LONDON (Reuters) - Britain’s energy ministry awarded too much in subsidies to eight renewable energy projects in April - 16.6 billion pounds in total - meaning that consumers will pay over the odds for the electricity the projects produce, a parliamentary watchdog said.
The report, by the National Audit Office (NAO), comes amid mounting pressure on politicians to try to keep energy bills down and a day after energy regulator Ofgem referred the country’s retail energy market to the competition and authority (CMA) for investigation.
The subsidies - promised to five offshore wind farms and three biomass plants expected to start producing electricity between late 2015 and 2019 - are worth 16.6 billion pounds according to the NAO, and guarantee around 63 pounds per megawatt (MW) for the projects’ electricity.
British wholesale power prices for 2016 currently have a value of around 50-55 pounds/MWh.
If all the projects, which include the involvement of British utility Drax and Danish utility Dong Energy [DOENRY.UL], achieve their expected maximum capacity they will add 4.5 gigawatts to Britain’s electricity generation capacity by 2020, around 5 percent of the country’s current total generation capacity.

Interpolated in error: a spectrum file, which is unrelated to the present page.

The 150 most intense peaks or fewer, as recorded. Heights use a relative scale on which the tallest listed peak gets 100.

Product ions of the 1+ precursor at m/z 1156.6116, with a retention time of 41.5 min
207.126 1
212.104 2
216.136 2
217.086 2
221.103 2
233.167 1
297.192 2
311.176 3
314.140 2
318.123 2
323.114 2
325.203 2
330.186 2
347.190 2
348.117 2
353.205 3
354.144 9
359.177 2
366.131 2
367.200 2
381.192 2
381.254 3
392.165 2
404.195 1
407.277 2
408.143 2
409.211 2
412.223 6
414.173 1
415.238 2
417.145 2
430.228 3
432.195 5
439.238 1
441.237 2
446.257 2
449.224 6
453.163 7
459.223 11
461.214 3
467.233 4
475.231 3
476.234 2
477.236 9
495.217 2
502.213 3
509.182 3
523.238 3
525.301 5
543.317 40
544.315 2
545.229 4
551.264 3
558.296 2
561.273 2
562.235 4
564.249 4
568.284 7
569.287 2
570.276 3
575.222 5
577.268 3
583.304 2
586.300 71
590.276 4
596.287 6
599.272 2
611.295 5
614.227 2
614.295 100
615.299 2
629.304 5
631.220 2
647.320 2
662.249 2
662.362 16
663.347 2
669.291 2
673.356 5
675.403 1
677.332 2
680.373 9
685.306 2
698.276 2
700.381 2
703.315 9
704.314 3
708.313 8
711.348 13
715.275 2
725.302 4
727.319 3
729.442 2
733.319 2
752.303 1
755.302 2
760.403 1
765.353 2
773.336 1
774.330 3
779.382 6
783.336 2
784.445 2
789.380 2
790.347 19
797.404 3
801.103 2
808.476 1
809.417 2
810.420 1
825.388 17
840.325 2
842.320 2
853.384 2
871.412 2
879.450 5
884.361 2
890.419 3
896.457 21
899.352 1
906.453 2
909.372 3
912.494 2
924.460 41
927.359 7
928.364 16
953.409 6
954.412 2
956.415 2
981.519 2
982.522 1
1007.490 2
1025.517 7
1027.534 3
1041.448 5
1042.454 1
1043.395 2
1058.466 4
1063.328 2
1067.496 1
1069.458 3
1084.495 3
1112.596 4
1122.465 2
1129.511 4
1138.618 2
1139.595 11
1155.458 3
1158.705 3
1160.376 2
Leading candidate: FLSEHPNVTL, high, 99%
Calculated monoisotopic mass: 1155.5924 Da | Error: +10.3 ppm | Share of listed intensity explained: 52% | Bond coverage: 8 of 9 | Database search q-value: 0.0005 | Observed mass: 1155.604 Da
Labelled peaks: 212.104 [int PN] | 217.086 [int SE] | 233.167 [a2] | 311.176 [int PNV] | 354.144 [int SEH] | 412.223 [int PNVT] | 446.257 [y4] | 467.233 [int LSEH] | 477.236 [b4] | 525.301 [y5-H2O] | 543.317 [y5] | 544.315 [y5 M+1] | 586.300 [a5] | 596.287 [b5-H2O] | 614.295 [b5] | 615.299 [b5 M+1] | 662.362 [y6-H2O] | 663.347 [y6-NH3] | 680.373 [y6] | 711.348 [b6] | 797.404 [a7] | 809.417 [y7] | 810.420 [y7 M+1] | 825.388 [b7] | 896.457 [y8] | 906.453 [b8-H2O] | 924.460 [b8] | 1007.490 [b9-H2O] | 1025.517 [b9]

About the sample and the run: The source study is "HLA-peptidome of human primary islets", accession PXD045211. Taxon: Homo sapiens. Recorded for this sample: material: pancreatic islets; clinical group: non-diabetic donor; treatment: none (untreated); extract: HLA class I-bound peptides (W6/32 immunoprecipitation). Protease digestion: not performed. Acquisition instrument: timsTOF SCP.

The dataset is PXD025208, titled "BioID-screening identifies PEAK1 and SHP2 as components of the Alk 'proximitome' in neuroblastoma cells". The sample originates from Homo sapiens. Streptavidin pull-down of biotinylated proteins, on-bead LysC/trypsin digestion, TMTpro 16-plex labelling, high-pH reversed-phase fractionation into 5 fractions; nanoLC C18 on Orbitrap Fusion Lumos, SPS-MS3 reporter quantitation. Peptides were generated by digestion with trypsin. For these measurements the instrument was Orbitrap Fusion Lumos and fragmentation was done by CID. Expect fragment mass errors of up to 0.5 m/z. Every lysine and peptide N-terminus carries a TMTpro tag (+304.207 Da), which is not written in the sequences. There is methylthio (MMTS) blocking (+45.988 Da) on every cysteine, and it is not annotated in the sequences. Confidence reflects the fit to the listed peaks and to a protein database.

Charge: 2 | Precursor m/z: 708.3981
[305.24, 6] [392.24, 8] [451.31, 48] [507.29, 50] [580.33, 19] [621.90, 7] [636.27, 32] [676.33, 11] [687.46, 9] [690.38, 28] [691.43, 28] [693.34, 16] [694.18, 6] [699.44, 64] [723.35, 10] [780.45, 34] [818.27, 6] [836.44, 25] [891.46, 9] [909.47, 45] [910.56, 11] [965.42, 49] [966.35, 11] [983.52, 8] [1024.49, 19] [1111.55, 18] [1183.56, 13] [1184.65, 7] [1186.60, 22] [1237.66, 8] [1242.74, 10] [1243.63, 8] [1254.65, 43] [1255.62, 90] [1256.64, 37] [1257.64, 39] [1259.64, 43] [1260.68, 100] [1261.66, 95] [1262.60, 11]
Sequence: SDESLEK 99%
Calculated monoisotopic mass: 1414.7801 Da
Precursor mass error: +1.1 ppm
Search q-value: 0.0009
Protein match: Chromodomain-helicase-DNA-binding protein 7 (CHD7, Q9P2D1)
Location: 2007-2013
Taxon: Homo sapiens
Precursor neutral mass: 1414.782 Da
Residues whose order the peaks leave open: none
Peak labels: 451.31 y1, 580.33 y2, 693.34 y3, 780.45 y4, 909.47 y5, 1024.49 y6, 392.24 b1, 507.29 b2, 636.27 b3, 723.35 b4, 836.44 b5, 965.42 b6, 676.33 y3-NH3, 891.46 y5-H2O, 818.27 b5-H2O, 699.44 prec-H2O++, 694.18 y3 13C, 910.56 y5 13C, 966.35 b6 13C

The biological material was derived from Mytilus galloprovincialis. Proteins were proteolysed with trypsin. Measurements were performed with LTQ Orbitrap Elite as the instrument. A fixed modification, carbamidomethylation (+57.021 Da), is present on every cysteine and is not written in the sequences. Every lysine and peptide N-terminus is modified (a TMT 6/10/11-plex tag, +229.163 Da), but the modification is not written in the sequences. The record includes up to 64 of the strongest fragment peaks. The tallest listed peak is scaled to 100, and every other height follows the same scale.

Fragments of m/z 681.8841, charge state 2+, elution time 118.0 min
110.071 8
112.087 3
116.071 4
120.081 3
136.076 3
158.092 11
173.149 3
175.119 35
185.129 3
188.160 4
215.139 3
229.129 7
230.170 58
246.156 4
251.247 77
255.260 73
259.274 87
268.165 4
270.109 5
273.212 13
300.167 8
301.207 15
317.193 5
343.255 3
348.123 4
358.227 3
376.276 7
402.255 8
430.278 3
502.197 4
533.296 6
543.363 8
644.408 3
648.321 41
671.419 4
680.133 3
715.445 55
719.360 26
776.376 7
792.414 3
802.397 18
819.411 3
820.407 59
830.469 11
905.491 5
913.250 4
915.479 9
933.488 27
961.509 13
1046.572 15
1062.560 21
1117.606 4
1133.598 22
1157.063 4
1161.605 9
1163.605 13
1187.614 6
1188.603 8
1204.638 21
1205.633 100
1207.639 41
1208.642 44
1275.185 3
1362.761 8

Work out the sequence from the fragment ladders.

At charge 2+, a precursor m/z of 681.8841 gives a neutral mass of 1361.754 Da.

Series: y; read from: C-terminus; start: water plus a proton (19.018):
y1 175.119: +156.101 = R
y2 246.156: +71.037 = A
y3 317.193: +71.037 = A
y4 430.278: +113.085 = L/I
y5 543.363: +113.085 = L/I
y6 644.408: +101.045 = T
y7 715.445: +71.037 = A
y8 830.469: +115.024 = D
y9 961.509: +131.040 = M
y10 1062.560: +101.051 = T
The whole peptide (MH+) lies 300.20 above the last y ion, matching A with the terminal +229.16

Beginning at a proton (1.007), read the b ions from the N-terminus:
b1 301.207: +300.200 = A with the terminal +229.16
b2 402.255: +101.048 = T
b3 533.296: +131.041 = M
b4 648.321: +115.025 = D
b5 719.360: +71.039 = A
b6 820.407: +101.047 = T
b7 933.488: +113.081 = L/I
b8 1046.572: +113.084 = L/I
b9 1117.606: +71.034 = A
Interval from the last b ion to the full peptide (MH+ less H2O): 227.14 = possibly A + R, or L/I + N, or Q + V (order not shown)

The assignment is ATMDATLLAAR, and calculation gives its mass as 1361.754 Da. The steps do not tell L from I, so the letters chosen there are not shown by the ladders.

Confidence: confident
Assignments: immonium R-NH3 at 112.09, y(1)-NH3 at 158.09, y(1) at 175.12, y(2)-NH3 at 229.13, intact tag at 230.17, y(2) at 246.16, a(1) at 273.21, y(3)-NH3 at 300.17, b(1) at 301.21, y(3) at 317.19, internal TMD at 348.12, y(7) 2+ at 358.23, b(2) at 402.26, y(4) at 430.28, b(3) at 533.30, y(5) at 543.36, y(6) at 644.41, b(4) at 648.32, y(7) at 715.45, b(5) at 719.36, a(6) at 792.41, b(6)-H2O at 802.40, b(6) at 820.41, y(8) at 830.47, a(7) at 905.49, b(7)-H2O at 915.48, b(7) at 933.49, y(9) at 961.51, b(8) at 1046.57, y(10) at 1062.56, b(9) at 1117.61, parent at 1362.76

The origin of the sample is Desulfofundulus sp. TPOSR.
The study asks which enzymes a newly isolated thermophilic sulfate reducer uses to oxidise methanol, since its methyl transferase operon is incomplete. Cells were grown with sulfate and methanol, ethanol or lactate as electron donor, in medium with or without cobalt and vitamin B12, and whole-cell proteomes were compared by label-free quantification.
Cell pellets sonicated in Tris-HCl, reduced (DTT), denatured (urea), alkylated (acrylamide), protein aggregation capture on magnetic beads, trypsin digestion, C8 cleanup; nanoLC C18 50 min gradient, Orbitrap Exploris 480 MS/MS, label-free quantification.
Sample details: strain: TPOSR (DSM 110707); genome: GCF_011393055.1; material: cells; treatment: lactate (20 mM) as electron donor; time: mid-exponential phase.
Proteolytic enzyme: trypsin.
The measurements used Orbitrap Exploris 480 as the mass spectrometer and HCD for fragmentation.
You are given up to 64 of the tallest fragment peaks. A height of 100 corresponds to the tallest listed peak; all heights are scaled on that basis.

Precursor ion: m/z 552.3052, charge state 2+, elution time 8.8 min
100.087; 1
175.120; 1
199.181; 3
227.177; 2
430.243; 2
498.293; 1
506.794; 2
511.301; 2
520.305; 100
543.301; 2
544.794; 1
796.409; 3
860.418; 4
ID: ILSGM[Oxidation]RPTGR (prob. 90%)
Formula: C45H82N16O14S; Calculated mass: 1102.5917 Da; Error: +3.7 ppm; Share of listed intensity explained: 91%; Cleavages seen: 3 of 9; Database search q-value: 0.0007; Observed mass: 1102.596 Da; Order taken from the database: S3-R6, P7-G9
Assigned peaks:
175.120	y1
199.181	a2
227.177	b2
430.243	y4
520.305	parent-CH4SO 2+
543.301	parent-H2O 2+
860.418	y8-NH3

However the cost amounted to 40 percent of the government’s total budget for renewable subsidies, the NAO said.
“This decision may provide higher returns to contractors than needed to secure the investment and also limits the amount of remaining budget subject to competition in later rounds,” the NAO report said.
The subsidies were awarded under Britain’s new contracts-for-difference (CfD) scheme, designed to boost investment in new power plants in the country, particularly low carbon emission generation such as renewable power and nuclear plants.
The Department of Energy and Climate Change (DECC) defended its payments.
“The Government has been dealing with a legacy of underinvestment and neglect in our energy system, meaning we’ve needed to drive through reforms to secure investment in new generation to keep the lights on in the years and decades ahead,” DECC said in response to the report.
DECC did not give precise figures on the total cost of the contracts but said in an April announcement the projects would provide up to 12 billion pounds of private sector investment and support 8,500 jobs.
Under European law Britain must ensure 15 percent of the energy it uses comes from renewable sources by 2020 and to meet this target DECC estimates that at least 30 per cent of British electricity needs to come from renewable sources by the end of the decade.
Last year the government awarded contracts under the scheme worth 16 billion pounds to EDF energy to help fund development of the Hinkley Point C nuclear project in southwest England.
The European Commission is currently considering whether the contracts for difference are compatible with EU state aid rules.
The full report can be found here: http://www.nao.org.uk.
Reporting by Susanna Twidale; Editing by Sophie Walker